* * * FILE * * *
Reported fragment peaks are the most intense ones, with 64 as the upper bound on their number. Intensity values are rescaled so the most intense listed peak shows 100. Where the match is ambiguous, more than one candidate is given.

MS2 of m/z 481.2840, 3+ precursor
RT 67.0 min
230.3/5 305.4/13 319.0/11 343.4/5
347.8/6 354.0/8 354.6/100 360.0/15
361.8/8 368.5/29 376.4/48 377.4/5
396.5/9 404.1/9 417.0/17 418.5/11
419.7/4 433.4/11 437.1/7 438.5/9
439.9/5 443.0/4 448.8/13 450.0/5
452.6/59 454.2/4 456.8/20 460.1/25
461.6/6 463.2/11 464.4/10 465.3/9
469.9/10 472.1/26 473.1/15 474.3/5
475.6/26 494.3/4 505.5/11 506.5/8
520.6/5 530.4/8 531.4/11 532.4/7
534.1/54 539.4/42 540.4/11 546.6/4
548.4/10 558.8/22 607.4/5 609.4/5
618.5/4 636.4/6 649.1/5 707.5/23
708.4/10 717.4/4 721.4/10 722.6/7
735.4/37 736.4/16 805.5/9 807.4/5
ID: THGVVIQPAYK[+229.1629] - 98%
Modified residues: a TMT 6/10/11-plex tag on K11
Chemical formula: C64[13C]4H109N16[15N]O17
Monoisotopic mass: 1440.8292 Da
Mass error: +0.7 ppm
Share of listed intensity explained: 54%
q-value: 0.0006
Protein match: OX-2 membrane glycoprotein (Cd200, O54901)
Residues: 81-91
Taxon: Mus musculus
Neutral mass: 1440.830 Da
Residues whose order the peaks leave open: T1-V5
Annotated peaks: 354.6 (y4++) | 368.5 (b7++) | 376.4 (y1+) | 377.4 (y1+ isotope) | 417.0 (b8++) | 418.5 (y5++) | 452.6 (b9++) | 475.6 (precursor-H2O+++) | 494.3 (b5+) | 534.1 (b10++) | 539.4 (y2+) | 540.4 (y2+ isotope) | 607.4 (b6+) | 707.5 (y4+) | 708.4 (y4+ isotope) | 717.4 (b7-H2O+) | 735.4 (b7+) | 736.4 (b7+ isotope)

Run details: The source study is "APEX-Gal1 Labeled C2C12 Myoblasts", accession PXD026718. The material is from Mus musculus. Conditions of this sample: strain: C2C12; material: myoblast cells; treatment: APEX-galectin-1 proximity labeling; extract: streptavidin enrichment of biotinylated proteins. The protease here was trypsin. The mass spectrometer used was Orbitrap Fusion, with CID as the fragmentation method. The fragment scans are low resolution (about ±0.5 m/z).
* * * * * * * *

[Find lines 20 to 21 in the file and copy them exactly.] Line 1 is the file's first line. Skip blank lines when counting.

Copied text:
ID: THGVVIQPAYK[+229.1629] - 98%
Modified residues: a TMT 6/10/11-plex tag on K11